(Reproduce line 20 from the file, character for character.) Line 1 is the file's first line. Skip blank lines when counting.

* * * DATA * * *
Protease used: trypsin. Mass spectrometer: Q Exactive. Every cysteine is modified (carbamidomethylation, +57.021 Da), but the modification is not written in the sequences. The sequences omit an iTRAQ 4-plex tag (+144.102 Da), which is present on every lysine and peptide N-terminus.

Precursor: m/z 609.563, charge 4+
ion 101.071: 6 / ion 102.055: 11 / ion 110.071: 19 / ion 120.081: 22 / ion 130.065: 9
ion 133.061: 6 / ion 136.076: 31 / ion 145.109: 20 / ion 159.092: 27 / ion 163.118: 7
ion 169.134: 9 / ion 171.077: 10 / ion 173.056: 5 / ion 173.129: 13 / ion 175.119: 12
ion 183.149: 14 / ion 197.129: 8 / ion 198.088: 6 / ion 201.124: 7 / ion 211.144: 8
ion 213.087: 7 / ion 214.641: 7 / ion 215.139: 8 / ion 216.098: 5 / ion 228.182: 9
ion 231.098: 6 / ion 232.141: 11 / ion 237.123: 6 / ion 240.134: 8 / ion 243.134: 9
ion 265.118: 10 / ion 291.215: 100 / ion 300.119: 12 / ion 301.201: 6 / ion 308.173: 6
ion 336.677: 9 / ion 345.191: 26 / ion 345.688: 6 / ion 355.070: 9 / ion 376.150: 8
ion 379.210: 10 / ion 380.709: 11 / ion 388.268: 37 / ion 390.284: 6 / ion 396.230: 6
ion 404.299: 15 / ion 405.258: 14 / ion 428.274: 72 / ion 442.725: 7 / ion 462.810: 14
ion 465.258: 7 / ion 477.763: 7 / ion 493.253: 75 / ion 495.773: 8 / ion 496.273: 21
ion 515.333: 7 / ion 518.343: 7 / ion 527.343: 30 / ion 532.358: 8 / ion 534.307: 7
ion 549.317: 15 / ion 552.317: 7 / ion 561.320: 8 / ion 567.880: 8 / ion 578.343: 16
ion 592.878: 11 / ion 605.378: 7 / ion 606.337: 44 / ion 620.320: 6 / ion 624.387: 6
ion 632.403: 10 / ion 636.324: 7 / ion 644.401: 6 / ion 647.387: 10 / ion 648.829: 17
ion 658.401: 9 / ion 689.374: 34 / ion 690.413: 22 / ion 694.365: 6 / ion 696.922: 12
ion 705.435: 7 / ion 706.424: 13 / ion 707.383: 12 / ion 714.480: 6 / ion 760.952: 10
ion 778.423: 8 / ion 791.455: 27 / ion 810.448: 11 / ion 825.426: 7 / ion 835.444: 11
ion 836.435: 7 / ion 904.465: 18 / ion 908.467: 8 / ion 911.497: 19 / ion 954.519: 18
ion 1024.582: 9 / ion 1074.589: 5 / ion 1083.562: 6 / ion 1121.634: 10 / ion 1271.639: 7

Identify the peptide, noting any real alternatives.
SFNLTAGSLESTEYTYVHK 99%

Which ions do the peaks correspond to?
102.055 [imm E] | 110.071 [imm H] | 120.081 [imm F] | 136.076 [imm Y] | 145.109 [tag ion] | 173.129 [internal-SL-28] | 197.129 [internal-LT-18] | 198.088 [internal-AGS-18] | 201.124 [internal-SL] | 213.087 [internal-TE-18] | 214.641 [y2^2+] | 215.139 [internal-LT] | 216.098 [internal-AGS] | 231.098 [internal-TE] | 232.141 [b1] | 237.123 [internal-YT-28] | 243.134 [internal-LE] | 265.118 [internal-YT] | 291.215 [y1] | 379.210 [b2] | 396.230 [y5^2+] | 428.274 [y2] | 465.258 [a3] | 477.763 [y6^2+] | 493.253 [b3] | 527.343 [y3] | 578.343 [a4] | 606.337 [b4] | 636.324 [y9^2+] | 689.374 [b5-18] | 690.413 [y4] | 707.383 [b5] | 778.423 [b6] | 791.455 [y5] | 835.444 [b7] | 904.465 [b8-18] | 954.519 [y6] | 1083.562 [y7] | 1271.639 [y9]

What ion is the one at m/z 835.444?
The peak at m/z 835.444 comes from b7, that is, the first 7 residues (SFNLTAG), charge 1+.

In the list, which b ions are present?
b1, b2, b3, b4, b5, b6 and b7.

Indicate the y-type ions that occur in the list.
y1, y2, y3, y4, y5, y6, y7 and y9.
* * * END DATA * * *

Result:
ion 778.423: 8 / ion 791.455: 27 / ion 810.448: 11 / ion 825.426: 7 / ion 835.444: 11